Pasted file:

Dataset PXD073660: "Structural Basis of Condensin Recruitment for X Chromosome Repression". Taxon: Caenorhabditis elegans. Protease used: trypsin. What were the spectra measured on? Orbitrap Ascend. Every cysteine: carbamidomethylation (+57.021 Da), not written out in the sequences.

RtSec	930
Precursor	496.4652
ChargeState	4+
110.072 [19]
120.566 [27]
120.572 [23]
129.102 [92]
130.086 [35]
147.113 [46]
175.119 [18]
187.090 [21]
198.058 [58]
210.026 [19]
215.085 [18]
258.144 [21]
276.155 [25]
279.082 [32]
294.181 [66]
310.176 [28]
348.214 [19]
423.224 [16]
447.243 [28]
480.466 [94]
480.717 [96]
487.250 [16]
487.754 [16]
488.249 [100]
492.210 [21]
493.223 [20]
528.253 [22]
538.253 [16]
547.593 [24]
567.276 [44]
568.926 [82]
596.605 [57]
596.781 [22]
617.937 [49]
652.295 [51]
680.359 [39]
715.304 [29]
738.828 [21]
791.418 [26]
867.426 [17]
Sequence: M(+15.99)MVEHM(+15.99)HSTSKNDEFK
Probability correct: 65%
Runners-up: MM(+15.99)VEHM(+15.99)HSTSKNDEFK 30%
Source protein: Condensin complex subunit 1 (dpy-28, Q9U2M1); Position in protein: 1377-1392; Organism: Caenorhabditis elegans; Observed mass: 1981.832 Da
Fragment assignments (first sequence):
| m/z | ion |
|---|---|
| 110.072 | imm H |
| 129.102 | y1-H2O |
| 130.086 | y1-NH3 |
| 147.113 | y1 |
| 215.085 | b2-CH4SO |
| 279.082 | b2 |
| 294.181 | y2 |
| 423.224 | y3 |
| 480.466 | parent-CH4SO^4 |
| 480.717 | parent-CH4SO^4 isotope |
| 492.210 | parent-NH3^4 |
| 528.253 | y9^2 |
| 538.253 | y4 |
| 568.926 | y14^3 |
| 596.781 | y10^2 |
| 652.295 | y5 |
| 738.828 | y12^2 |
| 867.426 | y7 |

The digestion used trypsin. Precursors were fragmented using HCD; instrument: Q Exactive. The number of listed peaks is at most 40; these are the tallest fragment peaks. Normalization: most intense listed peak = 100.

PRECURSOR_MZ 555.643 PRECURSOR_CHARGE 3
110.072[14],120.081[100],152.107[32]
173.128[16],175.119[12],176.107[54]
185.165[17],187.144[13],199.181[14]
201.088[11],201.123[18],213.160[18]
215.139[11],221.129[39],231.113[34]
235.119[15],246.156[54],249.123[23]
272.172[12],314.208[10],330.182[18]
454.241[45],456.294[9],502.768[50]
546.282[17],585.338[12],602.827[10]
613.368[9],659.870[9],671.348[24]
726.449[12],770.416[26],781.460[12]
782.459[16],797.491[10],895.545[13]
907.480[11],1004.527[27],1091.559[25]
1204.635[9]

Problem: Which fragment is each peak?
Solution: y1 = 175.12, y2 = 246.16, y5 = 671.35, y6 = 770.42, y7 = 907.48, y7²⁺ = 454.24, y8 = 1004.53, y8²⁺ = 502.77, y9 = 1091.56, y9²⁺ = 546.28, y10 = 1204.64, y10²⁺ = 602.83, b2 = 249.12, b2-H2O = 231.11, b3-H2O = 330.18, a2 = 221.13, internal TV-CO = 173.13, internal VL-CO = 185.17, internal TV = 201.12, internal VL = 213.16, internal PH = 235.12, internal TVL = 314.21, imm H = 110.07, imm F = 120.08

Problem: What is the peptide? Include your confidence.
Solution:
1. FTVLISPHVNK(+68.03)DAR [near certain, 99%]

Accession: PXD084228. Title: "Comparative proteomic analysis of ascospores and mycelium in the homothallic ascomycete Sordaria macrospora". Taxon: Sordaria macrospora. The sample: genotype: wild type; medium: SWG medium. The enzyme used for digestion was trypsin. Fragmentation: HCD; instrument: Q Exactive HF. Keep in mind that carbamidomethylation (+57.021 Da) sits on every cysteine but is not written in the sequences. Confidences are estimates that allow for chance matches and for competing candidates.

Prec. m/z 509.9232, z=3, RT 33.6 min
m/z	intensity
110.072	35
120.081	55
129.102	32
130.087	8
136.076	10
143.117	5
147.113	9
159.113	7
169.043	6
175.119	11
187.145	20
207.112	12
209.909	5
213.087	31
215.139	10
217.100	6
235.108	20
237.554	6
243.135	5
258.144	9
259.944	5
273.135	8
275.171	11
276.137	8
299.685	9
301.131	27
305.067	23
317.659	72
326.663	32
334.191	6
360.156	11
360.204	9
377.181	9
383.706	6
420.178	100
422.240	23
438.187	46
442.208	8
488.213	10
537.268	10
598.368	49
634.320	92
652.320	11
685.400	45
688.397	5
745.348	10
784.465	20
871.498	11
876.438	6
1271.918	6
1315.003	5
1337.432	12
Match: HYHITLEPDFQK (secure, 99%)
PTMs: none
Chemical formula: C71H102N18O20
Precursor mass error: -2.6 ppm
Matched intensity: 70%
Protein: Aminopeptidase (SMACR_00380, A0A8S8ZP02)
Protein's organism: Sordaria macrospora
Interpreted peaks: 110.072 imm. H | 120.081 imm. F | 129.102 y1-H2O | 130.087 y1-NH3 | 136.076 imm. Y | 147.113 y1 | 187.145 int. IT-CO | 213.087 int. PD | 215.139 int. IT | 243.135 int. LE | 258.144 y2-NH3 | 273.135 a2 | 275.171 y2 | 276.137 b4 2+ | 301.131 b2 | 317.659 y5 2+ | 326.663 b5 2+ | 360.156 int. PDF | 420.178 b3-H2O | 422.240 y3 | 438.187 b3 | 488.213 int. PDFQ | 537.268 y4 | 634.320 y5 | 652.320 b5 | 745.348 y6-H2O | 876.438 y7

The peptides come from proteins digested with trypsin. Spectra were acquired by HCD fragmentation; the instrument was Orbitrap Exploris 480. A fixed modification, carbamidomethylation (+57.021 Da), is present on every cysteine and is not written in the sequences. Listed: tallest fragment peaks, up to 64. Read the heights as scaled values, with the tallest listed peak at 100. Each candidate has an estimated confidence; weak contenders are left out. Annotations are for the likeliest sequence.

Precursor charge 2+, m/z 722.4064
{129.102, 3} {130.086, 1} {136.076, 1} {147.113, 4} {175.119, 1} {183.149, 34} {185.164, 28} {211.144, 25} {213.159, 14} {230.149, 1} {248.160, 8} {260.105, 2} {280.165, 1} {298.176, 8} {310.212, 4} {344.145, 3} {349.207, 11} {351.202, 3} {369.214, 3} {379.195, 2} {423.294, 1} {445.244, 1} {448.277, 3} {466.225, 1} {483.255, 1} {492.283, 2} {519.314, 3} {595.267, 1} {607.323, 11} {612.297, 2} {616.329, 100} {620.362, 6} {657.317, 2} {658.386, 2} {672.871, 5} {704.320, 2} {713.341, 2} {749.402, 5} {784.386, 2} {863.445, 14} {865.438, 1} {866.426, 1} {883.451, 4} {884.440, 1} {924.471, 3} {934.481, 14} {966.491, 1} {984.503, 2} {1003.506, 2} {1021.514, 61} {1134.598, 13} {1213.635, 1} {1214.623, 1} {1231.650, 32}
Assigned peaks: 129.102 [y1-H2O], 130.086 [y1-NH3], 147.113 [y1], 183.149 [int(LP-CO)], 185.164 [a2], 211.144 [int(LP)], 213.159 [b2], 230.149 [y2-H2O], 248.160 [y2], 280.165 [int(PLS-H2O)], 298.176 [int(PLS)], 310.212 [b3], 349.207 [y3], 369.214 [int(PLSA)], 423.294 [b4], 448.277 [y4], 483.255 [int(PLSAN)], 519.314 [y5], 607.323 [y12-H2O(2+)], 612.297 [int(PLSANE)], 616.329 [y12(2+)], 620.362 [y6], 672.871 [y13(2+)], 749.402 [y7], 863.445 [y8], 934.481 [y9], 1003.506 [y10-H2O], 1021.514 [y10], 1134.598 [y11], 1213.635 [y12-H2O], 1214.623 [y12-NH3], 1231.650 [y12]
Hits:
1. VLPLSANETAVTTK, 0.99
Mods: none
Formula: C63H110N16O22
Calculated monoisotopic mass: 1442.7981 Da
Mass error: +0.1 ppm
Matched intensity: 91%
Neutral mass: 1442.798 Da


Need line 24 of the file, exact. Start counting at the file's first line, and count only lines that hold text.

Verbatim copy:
480.466 [94]